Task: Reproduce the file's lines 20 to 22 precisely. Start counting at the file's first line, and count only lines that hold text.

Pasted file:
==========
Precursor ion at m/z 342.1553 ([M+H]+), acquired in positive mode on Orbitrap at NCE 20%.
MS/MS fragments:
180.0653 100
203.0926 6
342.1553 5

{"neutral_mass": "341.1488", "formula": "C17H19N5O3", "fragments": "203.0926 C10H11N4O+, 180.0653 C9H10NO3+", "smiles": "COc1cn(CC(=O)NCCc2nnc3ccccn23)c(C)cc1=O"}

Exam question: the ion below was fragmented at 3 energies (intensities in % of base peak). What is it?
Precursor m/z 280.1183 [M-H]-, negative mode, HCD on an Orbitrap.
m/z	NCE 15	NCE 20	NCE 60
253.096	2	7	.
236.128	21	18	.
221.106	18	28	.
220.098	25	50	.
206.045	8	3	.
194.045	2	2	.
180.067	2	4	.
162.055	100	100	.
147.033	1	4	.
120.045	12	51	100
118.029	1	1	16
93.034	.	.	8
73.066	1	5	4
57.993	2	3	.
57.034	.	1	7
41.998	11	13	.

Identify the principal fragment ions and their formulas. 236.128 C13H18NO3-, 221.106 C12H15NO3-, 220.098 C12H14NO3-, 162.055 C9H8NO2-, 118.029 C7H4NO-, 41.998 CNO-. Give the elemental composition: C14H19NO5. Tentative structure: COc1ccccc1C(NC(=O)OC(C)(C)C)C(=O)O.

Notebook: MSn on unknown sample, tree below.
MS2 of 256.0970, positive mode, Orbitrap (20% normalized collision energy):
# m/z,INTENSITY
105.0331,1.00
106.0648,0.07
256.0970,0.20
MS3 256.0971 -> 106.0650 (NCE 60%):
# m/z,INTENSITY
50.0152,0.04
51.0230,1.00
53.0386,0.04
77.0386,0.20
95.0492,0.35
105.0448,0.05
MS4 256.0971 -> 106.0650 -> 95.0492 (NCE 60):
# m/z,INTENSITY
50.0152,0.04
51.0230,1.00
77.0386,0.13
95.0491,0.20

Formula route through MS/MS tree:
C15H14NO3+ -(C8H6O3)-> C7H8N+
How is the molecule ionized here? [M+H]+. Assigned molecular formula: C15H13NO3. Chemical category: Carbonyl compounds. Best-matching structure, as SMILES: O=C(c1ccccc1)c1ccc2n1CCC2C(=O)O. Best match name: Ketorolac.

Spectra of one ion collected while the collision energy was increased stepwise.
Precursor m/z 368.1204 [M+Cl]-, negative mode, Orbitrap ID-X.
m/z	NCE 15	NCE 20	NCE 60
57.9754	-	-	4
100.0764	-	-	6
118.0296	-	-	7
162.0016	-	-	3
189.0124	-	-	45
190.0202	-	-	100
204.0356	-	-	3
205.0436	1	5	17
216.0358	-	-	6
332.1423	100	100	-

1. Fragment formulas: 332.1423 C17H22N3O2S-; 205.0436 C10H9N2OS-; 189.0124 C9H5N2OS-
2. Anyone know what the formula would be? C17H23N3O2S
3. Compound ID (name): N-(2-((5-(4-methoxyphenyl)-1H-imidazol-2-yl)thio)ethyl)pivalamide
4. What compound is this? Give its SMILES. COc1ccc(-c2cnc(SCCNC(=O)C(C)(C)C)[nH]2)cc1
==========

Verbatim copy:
118.029	1	1	16
93.034	.	.	8
73.066	1	5	4